'Anonymous' hackers to protest Indian Internet laws

Jun 09, 2012 by Pratap Chakravarty
This file photo shows an Indian man passing a Cyber Cafe sign while another one sleeps in a doorway, in Mumbai, in 2004. Global hacking movement Anonymous has called for protesters to take to the streets in 16 cities around India on Saturday over what it considers growing government censorship of the Internet.

Indian demonstrators supporting the global hacking movement Anonymous took to the streets on Saturday to protest against what they consider growing government censorship of the Internet.

Rallies in New Delhi, Mumbai, Bangalore and Kolkata followed a court order in March demanding 15 domestic Internet providers block access to file-sharing websites such as Pirate Bay.

The order has resulted in access being denied to a host of websites that carry pirated films and music among other legal content, including isohunt.com and pastebin.com.

On Wednesday, hackers attacked the website of state-run telecom provider MTNL, pasting the logo of the Anonymous group -- the mask of 17th century British revolutionary Guy Fawkes -- on mtnl.net.in.

Supporters also accused the government of trying to create a "Great Indian Firewall" to establish control on the web.

"The government is bringing censorship through the back door and we will oppose it," said Alok Dixit, one of about 50 hackers and activists who shouted slogans at the rally in central New Delhi.

Around 100 protesters gathered near Mumbai's main rail station, while a similar number also attended a rally in the information technology hub of Bangalore and a smaller group assembled in a Kolkata shopping mall.

Many wore Guy Fawkes' masks and vowed to hack into the websites of other large Indian corporations and the government sites.

Concerns about Internet freedom in India stem from an update to the country's Information Technology Act that was given by the IT and communications ministry in April last year.

The new rules regulating Internet companies -- providers, websites and search engines -- instruct them that they must remove "disparaging" or "blasphemous" content within 36 hours if they receive a complaint by an "affected person".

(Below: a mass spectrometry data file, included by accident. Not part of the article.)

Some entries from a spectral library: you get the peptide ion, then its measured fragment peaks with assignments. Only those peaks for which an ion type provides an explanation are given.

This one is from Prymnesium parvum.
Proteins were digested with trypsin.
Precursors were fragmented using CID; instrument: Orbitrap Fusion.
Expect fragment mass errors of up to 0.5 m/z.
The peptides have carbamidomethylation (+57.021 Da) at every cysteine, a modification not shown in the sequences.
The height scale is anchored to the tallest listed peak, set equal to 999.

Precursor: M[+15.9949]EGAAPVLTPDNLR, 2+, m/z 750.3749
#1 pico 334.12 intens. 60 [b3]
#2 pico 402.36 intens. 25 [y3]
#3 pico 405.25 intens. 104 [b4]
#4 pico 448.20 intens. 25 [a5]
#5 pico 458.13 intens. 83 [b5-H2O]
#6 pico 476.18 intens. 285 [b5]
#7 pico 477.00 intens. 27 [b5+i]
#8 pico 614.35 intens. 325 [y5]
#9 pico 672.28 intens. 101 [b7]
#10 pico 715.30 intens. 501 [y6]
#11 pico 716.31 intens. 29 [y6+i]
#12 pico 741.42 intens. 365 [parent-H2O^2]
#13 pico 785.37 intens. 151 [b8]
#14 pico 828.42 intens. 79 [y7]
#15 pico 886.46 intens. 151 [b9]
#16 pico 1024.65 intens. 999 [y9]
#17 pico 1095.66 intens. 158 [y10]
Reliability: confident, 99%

Groups such as the Center for Internet and Society, a Bangalore-based research and advocacy group, have waged a year-long campaign for amendments to the rules.

Industry groups have also objected, saying the new regulations are unclear and impossible to implement.

"A lot of education is required in this field," secretary of the Internet Service Providers Association of India S.P. Jairath told AFP.

The government has become embroiled in a row with social networks after Telecoms Minister Kapil Sibal held a series of meetings with IT giants Google, Yahoo! and Facebook last year to discuss the pre-screening of content.

The minister was said to have shown Internet executives examples of obscene images found online that risked offending Muslims or defamed politicians, including his boss, the head of the ruling Congress party, Sonia Gandhi.

Since these meetings, 19 Internet firms including Google, Yahoo! and Facebook have been targeted in criminal and civil cases lodged in lower courts, holding them responsible for content posted by users.

Anonymous is a "hacker-activist" network which has claimed online attacks on sites ranging from the Vatican to Los Angeles Police Canine Association, but is increasingly the target of police who have arrested dozens of members.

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